“I want you to understand the extent of the problem. I want you to understand how serious this is,” Cuomo said in a live-telecast announcement as he cited data on shootings in the state that had claimed mostly young lives. “We want to do with gun violence what we did with COVID.”
Cuomo also signed before cameras a bill that would reinstate a public nuisance liability against gun manufacturers to make them liable to civil suits for injuries and deaths suffered by both individuals and the state from shootings.
“This is going to be a very big deal," Cuomo said, adding that the law was originally scuttled in 2000 by then-President George Bush, who signed an enactment that virtually gave gun manufacturers immunity against any civil suits related to shootings.
"We went from one epidemic to another epidemic," Cuomo said. "We went from COVID to the epidemic of gun violence. More people are dying of gun violence than of COVID."
Over the July 4 weekend, 14 people were shot in Buffalo, 5 were shot in Syracuse, three were shot on Long Island, two people were shot in Utica, one person - in Rochester, and 26 people were shot in NYC, Cuomo said.
Gun violence in New York has surged even as other crimes such as rape, robbery and larceny at their lowest since at least 2015, data showed.
Cuomo's declaration presents a seven-point plan on how to tackle the issue:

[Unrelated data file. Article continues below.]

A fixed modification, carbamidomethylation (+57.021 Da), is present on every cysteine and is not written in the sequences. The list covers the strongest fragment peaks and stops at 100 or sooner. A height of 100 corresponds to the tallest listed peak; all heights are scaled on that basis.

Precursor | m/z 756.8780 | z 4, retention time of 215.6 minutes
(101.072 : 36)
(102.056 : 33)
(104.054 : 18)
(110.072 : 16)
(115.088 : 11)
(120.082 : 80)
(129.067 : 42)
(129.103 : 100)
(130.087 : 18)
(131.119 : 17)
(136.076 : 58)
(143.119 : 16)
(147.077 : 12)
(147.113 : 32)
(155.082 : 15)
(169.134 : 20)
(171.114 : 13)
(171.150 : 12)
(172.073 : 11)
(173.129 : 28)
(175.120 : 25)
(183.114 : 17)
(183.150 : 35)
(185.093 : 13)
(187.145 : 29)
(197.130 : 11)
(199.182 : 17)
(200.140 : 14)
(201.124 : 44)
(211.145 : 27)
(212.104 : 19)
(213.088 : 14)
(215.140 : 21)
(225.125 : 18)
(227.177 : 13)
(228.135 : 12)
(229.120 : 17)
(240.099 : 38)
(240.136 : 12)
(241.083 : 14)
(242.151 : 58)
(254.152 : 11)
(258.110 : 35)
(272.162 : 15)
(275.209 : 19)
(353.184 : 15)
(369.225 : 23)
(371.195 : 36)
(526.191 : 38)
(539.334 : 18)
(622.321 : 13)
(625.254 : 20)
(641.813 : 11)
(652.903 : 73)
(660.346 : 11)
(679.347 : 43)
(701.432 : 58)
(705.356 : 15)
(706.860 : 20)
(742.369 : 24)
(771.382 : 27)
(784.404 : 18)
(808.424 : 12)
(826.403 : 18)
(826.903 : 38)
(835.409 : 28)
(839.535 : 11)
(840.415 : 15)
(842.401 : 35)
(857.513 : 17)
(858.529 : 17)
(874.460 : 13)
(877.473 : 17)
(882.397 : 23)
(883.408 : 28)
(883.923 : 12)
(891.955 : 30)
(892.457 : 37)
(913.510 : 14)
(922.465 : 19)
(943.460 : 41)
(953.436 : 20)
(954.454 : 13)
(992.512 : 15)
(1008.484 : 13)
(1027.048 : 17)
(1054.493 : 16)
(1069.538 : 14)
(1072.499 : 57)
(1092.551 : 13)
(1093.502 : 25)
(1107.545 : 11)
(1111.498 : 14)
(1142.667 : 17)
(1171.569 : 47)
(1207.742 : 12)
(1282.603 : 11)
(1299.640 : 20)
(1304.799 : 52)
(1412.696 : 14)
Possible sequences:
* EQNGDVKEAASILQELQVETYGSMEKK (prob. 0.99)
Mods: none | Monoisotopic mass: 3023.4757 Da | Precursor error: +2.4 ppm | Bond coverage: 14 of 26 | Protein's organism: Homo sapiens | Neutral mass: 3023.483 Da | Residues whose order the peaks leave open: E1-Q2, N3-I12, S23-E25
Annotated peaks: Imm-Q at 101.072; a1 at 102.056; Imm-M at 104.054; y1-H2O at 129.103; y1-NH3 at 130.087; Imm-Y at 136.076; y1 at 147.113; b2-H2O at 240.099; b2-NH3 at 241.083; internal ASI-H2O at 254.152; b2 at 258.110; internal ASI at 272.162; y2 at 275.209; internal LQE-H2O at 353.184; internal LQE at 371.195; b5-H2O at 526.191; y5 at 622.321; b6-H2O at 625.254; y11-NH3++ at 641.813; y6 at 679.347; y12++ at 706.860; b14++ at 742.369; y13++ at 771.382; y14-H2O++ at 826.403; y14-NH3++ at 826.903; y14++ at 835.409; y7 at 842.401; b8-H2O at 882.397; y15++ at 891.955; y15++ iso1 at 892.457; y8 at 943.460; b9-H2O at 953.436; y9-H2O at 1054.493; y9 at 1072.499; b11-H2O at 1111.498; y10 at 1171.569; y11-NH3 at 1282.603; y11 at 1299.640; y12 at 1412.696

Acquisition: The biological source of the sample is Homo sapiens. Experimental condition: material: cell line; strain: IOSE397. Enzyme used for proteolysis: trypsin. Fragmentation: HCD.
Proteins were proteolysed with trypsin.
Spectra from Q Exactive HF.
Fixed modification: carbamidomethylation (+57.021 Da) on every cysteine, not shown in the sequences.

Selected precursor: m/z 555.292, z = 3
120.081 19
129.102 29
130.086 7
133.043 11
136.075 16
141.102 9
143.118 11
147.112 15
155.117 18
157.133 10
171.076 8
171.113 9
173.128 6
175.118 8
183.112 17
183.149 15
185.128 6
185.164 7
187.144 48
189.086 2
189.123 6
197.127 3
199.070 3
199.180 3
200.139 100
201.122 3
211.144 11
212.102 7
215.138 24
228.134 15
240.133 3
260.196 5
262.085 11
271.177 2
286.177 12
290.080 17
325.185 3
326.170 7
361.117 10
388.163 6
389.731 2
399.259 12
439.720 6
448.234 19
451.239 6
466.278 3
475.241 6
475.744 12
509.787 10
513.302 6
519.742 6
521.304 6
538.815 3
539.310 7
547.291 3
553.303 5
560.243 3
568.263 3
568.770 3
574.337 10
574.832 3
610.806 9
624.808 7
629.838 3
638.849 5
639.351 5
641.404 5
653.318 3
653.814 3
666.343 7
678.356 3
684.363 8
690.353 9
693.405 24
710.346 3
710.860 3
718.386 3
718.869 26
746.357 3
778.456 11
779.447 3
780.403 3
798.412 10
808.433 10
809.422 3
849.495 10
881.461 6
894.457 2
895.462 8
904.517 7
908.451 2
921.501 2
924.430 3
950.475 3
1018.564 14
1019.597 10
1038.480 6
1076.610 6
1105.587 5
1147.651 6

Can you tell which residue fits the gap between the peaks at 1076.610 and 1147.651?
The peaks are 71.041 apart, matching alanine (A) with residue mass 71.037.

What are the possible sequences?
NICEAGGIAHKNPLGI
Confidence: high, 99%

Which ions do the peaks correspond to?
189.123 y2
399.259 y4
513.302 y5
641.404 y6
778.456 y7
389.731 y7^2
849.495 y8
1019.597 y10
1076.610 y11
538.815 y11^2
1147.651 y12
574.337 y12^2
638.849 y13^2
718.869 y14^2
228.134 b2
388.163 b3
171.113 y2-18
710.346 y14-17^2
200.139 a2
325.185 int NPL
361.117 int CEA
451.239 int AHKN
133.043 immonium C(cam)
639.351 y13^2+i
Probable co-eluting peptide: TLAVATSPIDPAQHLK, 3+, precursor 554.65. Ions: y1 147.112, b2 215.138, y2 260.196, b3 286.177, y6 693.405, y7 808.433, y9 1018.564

Gov. Cuomo declares a disaster emergency on gun violence with an executive order.— Jesse Rodriguez (@JesseRodriguez) July 6, 2021
The order, which Cuomo says is the first of its kind in the nation, aims to treat gun violence like a public health issue. pic.twitter.com/wdtc8hKecl
Nationally, deaths from shootings are up 18 percent year-over-year in major US cities, and that's after 2020 brought the largest single-year increase ever recorded, according to data.
Debates about gun control were reignited in the United States at the beginning of the year amid mass shootings across the country. President Joe Biden has been promising harsh action to curb gun violence in the country since his inauguration. Gun sales, which jumped sharply during the early 2020 pandemic, meanwhile continue to increase. Some 39% of US households are in possession of guns now, an increase from 32% in 2016.